I took my jacket off and hung it up on the wall. I grabbed my white lab coat and put it on over my collared shirt. I got to work on checking everything that my team had prepared this morning. Nothing could be even the slightest bit off.

"Are you all ready?" I asked my team after 45 minutes of further preparation. They all were staring at me, they had apparently been doing so for the better part of the time I spent checking the preparations.

Dr. Cooper, a newcomer to the team yet possibly the brightest one here replied, "Yes, Dr. Bradley. We reviewed the procedure while waiting for you to arrive."

I knew the procedure inside and out, no further review was necessary for me. "Very well, Dr. Cooper. Let us begin then."

I went over to the main computer in the lab and began to enter the proper password to unlock the controls to Project Watergate. Once the controls were unlocked, all of the people in the room had to put their keycards into the slot in the computer and then verify their identity with a speech test. One by one, the two men and one woman in the room completed the verification process. I was the last one to complete it, and when I was finished, we were ready to unleash our project.

I looked at each person on the team, all of them ready to see what their hard work had done. I was the oldest one in the room, and I had dedicated my life to this project. If anyone had high expectations for the project, it was I.

I pushed the button on the computer to start the main generator. It would provide enough energy to start up Project Watergate, but only when I allowed the energy to flow into the machine would it turn on.

The generator began to softly hum. The humming became increasingly loud until the lights on the metal restraints lit up. The next step would be to turn on the machine itself. I entered the appropriate code and pushed the button to turn it on.

The optical sensors emitted a white light. Every limb had white lights like these, which was good. If they were not lit up that would mean that they were not working correctly.

In a monotone voice with words that sounded broken up, Project Watergate proclaimed, "Date of activation: November 26, 2022 at 17 hours, 7 minutes, and 34 seconds. Greetings, Dr. Bradley. How is your wife?"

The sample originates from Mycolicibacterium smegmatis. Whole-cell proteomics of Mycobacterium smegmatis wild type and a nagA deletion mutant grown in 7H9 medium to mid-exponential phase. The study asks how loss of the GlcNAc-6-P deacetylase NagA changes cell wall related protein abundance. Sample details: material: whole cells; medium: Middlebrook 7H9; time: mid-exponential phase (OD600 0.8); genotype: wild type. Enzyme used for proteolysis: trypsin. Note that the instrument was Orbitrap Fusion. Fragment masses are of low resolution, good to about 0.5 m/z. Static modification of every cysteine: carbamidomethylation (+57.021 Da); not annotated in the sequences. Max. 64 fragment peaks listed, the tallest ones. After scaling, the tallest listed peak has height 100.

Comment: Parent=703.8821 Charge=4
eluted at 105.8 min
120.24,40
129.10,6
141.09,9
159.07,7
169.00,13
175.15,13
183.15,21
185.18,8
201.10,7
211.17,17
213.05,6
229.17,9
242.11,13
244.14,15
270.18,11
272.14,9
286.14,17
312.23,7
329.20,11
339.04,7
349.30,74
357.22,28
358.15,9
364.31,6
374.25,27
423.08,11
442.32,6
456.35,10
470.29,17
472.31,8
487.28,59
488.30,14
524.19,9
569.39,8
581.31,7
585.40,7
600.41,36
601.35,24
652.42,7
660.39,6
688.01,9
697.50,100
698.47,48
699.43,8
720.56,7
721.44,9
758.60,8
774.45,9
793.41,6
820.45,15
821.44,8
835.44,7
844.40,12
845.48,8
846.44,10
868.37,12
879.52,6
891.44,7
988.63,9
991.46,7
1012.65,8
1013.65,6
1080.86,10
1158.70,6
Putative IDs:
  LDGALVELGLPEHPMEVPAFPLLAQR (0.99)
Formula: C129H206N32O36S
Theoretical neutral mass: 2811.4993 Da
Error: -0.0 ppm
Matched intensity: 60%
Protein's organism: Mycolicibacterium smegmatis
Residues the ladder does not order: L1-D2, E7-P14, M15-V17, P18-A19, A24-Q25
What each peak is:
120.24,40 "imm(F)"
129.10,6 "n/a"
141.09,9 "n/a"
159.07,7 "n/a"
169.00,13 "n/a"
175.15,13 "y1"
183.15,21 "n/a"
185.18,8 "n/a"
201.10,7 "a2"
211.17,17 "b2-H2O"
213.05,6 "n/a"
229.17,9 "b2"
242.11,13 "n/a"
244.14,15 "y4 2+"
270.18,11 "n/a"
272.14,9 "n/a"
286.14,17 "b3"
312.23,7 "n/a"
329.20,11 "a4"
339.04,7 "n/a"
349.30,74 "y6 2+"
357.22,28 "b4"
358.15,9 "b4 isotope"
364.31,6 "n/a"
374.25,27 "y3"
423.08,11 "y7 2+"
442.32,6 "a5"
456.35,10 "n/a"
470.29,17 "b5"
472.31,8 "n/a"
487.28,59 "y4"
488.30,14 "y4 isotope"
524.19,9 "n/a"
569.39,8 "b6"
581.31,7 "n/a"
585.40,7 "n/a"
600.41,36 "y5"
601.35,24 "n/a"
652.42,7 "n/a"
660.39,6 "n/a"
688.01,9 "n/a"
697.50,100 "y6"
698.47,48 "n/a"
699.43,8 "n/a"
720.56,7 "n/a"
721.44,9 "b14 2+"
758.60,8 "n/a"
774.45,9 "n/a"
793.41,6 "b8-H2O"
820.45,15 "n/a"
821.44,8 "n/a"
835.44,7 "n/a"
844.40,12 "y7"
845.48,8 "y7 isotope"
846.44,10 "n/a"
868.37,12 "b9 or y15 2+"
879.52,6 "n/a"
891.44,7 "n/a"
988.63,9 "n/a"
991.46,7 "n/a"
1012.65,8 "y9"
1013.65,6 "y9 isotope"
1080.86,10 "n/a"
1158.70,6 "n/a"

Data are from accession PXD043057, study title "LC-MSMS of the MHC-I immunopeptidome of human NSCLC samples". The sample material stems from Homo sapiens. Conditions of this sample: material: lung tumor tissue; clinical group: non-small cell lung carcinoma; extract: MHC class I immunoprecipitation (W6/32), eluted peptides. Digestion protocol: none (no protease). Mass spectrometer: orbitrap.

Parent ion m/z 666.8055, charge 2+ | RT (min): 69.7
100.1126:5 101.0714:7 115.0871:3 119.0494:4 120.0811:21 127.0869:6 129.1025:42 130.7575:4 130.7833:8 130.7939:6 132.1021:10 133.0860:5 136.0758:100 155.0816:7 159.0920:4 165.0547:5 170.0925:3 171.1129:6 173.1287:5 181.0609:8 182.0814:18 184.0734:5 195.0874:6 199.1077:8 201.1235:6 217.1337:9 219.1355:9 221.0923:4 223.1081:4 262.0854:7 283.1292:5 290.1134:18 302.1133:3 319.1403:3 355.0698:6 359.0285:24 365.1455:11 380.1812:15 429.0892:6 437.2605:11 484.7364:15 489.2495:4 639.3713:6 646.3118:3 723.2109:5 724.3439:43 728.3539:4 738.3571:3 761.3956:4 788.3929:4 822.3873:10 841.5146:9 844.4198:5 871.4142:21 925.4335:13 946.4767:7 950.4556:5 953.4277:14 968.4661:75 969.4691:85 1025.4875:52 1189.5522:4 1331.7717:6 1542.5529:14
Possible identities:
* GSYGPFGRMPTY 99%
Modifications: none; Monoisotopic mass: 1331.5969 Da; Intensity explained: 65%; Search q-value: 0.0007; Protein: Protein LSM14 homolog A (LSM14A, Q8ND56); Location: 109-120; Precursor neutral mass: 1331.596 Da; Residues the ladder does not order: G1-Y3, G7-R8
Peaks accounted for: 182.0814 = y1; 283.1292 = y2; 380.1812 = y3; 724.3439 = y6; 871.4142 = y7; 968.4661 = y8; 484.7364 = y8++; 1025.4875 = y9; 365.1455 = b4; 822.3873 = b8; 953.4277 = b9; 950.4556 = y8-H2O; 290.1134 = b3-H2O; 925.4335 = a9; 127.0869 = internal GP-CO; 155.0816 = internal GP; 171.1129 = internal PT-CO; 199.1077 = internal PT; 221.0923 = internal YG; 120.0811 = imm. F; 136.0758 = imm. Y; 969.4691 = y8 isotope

"We got divorced about 20 years ago." He had a male voice so I suppose it is correct to refer to him as such. I told him to recite the alphabet and the numbers from zero to ten in various languages so I could make sure he didn't have a problem with all of that. I then told him, "Your name is Project Watergate, do you understand me?"

"Yes, Dr. Bradley. Project Watergate has been programmed to inquire about his mission."

"Your mission is to find and eliminate terrorist threats to the United States of America. Your mission will be complete when myself or my successor tells you so. Your weapons systems have been tested and are ready for you to use. They aren't completely unlocked, but if you show us potential, we may consider it. This may be the last time we speak, so realize that your development has cost me everything in my life. I have lost too much for you to fail." He was not programmed to feel emotion or be compelled to do something to a higher quality because I told him so, but I just wanted to get that off of my chest.

"Of course, Dr. Bradley. Project Watergate understands and will do everything he can to ensure the completion of his mission. He wonders when his mission will begin."

"Your mission begins when you leave this room. A plane will pick you up inside of a supply crate and you will be dropped into a warzone to the east of here."

"He understands, Dr. Bradley. He is ready to leave."

"I am ready for you to leave as well."

With that, I pushed a button which forced him into a position that would enable him to fit inside of a crate. He was then sent up to the roof of the building through an elevator that had been prepared specifically for him. Before being picked up, he was stuffed into a supply crate. A helicopter picked up the crate and dropped it off at Ronald Reagan Washington National Airport and then flown to the Middle East.

I remained in the lab room alone to speak with the president. He would certainly like to know that the project had successfully been turned on and deployed.